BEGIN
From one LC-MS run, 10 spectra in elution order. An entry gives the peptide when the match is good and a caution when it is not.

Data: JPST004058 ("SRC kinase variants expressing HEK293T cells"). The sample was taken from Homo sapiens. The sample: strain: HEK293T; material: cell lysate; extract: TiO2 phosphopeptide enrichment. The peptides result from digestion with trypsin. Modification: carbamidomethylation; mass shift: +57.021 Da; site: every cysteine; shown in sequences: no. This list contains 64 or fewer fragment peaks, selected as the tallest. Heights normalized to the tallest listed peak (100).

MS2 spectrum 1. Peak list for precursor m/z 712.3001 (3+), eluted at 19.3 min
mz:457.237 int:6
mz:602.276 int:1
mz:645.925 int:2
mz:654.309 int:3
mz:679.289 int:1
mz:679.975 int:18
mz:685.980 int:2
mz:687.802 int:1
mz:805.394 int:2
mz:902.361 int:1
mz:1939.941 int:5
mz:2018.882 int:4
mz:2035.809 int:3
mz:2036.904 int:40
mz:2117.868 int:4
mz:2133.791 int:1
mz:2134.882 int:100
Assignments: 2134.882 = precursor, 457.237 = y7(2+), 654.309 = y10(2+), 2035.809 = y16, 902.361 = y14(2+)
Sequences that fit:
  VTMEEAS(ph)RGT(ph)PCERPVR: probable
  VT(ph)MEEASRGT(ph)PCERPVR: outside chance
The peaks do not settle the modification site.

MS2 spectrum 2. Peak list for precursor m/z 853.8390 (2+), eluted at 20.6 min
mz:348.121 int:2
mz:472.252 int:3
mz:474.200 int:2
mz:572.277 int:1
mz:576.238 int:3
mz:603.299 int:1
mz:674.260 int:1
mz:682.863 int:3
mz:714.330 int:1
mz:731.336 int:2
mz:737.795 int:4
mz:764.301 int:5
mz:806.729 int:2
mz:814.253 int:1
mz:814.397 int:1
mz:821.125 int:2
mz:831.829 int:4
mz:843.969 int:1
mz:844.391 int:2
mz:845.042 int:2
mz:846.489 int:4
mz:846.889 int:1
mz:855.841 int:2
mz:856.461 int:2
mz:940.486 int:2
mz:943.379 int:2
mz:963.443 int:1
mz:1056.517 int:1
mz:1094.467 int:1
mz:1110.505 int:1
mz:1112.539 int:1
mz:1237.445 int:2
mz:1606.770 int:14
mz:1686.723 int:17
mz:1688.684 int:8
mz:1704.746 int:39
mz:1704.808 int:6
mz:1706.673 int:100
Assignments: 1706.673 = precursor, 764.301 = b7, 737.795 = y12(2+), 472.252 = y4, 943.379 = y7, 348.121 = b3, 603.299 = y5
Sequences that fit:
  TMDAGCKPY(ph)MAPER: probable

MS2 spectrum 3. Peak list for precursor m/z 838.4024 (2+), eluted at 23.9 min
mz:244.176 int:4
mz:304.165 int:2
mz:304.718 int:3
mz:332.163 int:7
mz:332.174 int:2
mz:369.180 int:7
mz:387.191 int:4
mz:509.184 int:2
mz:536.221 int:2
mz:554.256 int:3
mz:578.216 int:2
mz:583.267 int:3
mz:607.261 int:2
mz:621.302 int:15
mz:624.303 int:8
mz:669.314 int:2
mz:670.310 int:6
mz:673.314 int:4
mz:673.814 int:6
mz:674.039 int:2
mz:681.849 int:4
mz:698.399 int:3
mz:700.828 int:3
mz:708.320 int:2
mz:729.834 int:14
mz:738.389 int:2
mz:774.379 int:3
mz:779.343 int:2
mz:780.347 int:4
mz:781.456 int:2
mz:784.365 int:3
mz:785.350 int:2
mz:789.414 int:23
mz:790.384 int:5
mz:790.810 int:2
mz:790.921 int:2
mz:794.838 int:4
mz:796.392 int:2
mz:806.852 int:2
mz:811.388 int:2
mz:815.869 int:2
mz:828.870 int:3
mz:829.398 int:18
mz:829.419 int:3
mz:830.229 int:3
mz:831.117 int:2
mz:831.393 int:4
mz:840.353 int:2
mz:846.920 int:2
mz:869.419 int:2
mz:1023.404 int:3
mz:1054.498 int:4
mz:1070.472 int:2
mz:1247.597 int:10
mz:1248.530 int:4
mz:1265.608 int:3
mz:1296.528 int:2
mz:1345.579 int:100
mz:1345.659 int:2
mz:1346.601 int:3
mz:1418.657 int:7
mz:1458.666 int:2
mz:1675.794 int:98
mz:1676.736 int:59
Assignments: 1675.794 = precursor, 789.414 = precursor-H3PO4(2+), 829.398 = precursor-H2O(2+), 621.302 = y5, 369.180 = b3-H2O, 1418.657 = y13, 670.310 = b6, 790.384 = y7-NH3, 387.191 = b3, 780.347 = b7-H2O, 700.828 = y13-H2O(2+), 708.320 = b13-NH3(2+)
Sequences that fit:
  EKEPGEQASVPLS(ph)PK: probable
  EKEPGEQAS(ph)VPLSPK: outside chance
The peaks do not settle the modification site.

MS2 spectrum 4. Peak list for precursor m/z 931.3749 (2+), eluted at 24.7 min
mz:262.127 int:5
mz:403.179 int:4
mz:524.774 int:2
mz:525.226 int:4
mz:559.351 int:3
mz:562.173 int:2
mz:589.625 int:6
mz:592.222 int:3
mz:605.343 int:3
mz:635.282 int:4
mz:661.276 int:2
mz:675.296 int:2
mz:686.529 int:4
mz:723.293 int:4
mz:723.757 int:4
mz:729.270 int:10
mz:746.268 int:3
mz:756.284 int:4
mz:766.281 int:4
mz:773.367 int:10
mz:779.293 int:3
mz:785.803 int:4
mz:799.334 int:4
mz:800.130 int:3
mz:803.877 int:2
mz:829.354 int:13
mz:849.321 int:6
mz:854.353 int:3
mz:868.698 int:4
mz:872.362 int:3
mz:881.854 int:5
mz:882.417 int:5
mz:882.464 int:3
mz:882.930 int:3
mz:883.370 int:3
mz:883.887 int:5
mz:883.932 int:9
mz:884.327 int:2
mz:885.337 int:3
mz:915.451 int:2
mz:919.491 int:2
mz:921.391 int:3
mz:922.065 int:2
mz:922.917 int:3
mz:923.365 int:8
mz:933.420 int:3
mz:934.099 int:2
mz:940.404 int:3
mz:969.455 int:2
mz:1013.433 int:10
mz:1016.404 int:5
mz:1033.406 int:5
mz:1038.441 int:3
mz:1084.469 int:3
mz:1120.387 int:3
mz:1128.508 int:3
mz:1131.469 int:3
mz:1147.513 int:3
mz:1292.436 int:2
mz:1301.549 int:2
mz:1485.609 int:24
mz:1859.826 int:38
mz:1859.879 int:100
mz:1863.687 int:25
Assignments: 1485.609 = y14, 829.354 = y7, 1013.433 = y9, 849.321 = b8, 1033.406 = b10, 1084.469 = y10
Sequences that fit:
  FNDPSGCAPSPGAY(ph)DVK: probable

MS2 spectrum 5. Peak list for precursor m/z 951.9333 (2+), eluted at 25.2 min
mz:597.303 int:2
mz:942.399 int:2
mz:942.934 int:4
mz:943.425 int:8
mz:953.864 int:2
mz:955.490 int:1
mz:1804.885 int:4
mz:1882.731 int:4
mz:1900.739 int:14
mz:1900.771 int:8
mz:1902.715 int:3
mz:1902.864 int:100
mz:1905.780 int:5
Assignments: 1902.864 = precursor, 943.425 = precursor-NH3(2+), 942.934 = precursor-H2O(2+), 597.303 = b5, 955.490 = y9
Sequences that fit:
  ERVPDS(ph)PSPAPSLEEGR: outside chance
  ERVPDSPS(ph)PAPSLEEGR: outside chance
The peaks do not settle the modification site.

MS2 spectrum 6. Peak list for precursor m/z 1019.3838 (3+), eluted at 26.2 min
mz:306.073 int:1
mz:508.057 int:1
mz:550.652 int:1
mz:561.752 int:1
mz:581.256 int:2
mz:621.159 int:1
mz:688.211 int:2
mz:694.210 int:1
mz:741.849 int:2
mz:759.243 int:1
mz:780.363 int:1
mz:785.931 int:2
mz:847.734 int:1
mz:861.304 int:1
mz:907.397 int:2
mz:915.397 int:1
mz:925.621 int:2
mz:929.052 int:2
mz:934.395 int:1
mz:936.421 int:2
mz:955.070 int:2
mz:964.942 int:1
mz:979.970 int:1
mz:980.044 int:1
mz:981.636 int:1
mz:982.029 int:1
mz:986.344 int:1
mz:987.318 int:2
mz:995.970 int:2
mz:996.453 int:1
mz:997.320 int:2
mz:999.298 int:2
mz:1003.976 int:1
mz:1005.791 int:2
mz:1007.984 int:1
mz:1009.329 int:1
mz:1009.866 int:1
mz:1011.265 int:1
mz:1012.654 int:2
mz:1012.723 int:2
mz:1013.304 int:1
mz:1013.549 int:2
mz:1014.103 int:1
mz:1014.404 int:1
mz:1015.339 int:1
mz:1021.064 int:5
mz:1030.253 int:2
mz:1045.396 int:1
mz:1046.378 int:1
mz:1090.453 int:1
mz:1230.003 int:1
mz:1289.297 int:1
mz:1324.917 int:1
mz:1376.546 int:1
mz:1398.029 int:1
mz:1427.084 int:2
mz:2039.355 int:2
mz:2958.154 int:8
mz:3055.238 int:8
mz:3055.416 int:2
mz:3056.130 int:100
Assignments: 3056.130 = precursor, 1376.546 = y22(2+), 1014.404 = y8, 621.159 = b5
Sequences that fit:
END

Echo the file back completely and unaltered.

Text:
From one LC-MS run, 10 spectra in elution order. An entry gives the peptide when the match is good and a caution when it is not.

Data: JPST004058 ("SRC kinase variants expressing HEK293T cells"). The sample was taken from Homo sapiens. The sample: strain: HEK293T; material: cell lysate; extract: TiO2 phosphopeptide enrichment. The peptides result from digestion with trypsin. Modification: carbamidomethylation; mass shift: +57.021 Da; site: every cysteine; shown in sequences: no. This list contains 64 or fewer fragment peaks, selected as the tallest. Heights normalized to the tallest listed peak (100).

MS2 spectrum 1. Peak list for precursor m/z 712.3001 (3+), eluted at 19.3 min
mz:457.237 int:6
mz:602.276 int:1
mz:645.925 int:2
mz:654.309 int:3
mz:679.289 int:1
mz:679.975 int:18
mz:685.980 int:2
mz:687.802 int:1
mz:805.394 int:2
mz:902.361 int:1
mz:1939.941 int:5
mz:2018.882 int:4
mz:2035.809 int:3
mz:2036.904 int:40
mz:2117.868 int:4
mz:2133.791 int:1
mz:2134.882 int:100
Assignments: 2134.882 = precursor, 457.237 = y7(2+), 654.309 = y10(2+), 2035.809 = y16, 902.361 = y14(2+)
Sequences that fit:
  VTMEEAS(ph)RGT(ph)PCERPVR: probable
  VT(ph)MEEASRGT(ph)PCERPVR: outside chance
The peaks do not settle the modification site.

MS2 spectrum 2. Peak list for precursor m/z 853.8390 (2+), eluted at 20.6 min
mz:348.121 int:2
mz:472.252 int:3
mz:474.200 int:2
mz:572.277 int:1
mz:576.238 int:3
mz:603.299 int:1
mz:674.260 int:1
mz:682.863 int:3
mz:714.330 int:1
mz:731.336 int:2
mz:737.795 int:4
mz:764.301 int:5
mz:806.729 int:2
mz:814.253 int:1
mz:814.397 int:1
mz:821.125 int:2
mz:831.829 int:4
mz:843.969 int:1
mz:844.391 int:2
mz:845.042 int:2
mz:846.489 int:4
mz:846.889 int:1
mz:855.841 int:2
mz:856.461 int:2
mz:940.486 int:2
mz:943.379 int:2
mz:963.443 int:1
mz:1056.517 int:1
mz:1094.467 int:1
mz:1110.505 int:1
mz:1112.539 int:1
mz:1237.445 int:2
mz:1606.770 int:14
mz:1686.723 int:17
mz:1688.684 int:8
mz:1704.746 int:39
mz:1704.808 int:6
mz:1706.673 int:100
Assignments: 1706.673 = precursor, 764.301 = b7, 737.795 = y12(2+), 472.252 = y4, 943.379 = y7, 348.121 = b3, 603.299 = y5
Sequences that fit:
  TMDAGCKPY(ph)MAPER: probable

MS2 spectrum 3. Peak list for precursor m/z 838.4024 (2+), eluted at 23.9 min
mz:244.176 int:4
mz:304.165 int:2
mz:304.718 int:3
mz:332.163 int:7
mz:332.174 int:2
mz:369.180 int:7
mz:387.191 int:4
mz:509.184 int:2
mz:536.221 int:2
mz:554.256 int:3
mz:578.216 int:2
mz:583.267 int:3
mz:607.261 int:2
mz:621.302 int:15
mz:624.303 int:8
mz:669.314 int:2
mz:670.310 int:6
mz:673.314 int:4
mz:673.814 int:6
mz:674.039 int:2
mz:681.849 int:4
mz:698.399 int:3
mz:700.828 int:3
mz:708.320 int:2
mz:729.834 int:14
mz:738.389 int:2
mz:774.379 int:3
mz:779.343 int:2
mz:780.347 int:4
mz:781.456 int:2
mz:784.365 int:3
mz:785.350 int:2
mz:789.414 int:23
mz:790.384 int:5
mz:790.810 int:2
mz:790.921 int:2
mz:794.838 int:4
mz:796.392 int:2
mz:806.852 int:2
mz:811.388 int:2
mz:815.869 int:2
mz:828.870 int:3
mz:829.398 int:18
mz:829.419 int:3
mz:830.229 int:3
mz:831.117 int:2
mz:831.393 int:4
mz:840.353 int:2
mz:846.920 int:2
mz:869.419 int:2
mz:1023.404 int:3
mz:1054.498 int:4
mz:1070.472 int:2
mz:1247.597 int:10
mz:1248.530 int:4
mz:1265.608 int:3
mz:1296.528 int:2
mz:1345.579 int:100
mz:1345.659 int:2
mz:1346.601 int:3
mz:1418.657 int:7
mz:1458.666 int:2
mz:1675.794 int:98
mz:1676.736 int:59
Assignments: 1675.794 = precursor, 789.414 = precursor-H3PO4(2+), 829.398 = precursor-H2O(2+), 621.302 = y5, 369.180 = b3-H2O, 1418.657 = y13, 670.310 = b6, 790.384 = y7-NH3, 387.191 = b3, 780.347 = b7-H2O, 700.828 = y13-H2O(2+), 708.320 = b13-NH3(2+)
Sequences that fit:
  EKEPGEQASVPLS(ph)PK: probable
  EKEPGEQAS(ph)VPLSPK: outside chance
The peaks do not settle the modification site.

MS2 spectrum 4. Peak list for precursor m/z 931.3749 (2+), eluted at 24.7 min
mz:262.127 int:5
mz:403.179 int:4
mz:524.774 int:2
mz:525.226 int:4
mz:559.351 int:3
mz:562.173 int:2
mz:589.625 int:6
mz:592.222 int:3
mz:605.343 int:3
mz:635.282 int:4
mz:661.276 int:2
mz:675.296 int:2
mz:686.529 int:4
mz:723.293 int:4
mz:723.757 int:4
mz:729.270 int:10
mz:746.268 int:3
mz:756.284 int:4
mz:766.281 int:4
mz:773.367 int:10
mz:779.293 int:3
mz:785.803 int:4
mz:799.334 int:4
mz:800.130 int:3
mz:803.877 int:2
mz:829.354 int:13
mz:849.321 int:6
mz:854.353 int:3
mz:868.698 int:4
mz:872.362 int:3
mz:881.854 int:5
mz:882.417 int:5
mz:882.464 int:3
mz:882.930 int:3
mz:883.370 int:3
mz:883.887 int:5
mz:883.932 int:9
mz:884.327 int:2
mz:885.337 int:3
mz:915.451 int:2
mz:919.491 int:2
mz:921.391 int:3
mz:922.065 int:2
mz:922.917 int:3
mz:923.365 int:8
mz:933.420 int:3
mz:934.099 int:2
mz:940.404 int:3
mz:969.455 int:2
mz:1013.433 int:10
mz:1016.404 int:5
mz:1033.406 int:5
mz:1038.441 int:3
mz:1084.469 int:3
mz:1120.387 int:3
mz:1128.508 int:3
mz:1131.469 int:3
mz:1147.513 int:3
mz:1292.436 int:2
mz:1301.549 int:2
mz:1485.609 int:24
mz:1859.826 int:38
mz:1859.879 int:100
mz:1863.687 int:25
Assignments: 1485.609 = y14, 829.354 = y7, 1013.433 = y9, 849.321 = b8, 1033.406 = b10, 1084.469 = y10
Sequences that fit:
  FNDPSGCAPSPGAY(ph)DVK: probable

MS2 spectrum 5. Peak list for precursor m/z 951.9333 (2+), eluted at 25.2 min
mz:597.303 int:2
mz:942.399 int:2
mz:942.934 int:4
mz:943.425 int:8
mz:953.864 int:2
mz:955.490 int:1
mz:1804.885 int:4
mz:1882.731 int:4
mz:1900.739 int:14
mz:1900.771 int:8
mz:1902.715 int:3
mz:1902.864 int:100
mz:1905.780 int:5
Assignments: 1902.864 = precursor, 943.425 = precursor-NH3(2+), 942.934 = precursor-H2O(2+), 597.303 = b5, 955.490 = y9
Sequences that fit:
  ERVPDS(ph)PSPAPSLEEGR: outside chance
  ERVPDSPS(ph)PAPSLEEGR: outside chance
The peaks do not settle the modification site.

MS2 spectrum 6. Peak list for precursor m/z 1019.3838 (3+), eluted at 26.2 min
mz:306.073 int:1
mz:508.057 int:1
mz:550.652 int:1
mz:561.752 int:1
mz:581.256 int:2
mz:621.159 int:1
mz:688.211 int:2
mz:694.210 int:1
mz:741.849 int:2
mz:759.243 int:1
mz:780.363 int:1
mz:785.931 int:2
mz:847.734 int:1
mz:861.304 int:1
mz:907.397 int:2
mz:915.397 int:1
mz:925.621 int:2
mz:929.052 int:2
mz:934.395 int:1
mz:936.421 int:2
mz:955.070 int:2
mz:964.942 int:1
mz:979.970 int:1
mz:980.044 int:1
mz:981.636 int:1
mz:982.029 int:1
mz:986.344 int:1
mz:987.318 int:2
mz:995.970 int:2
mz:996.453 int:1
mz:997.320 int:2
mz:999.298 int:2
mz:1003.976 int:1
mz:1005.791 int:2
mz:1007.984 int:1
mz:1009.329 int:1
mz:1009.866 int:1
mz:1011.265 int:1
mz:1012.654 int:2
mz:1012.723 int:2
mz:1013.304 int:1
mz:1013.549 int:2
mz:1014.103 int:1
mz:1014.404 int:1
mz:1015.339 int:1
mz:1021.064 int:5
mz:1030.253 int:2
mz:1045.396 int:1
mz:1046.378 int:1
mz:1090.453 int:1
mz:1230.003 int:1
mz:1289.297 int:1
mz:1324.917 int:1
mz:1376.546 int:1
mz:1398.029 int:1
mz:1427.084 int:2
mz:2039.355 int:2
mz:2958.154 int:8
mz:3055.238 int:8
mz:3055.416 int:2
mz:3056.130 int:100
Assignments: 3056.130 = precursor, 1376.546 = y22(2+), 1014.404 = y8, 621.159 = b5
Sequences that fit: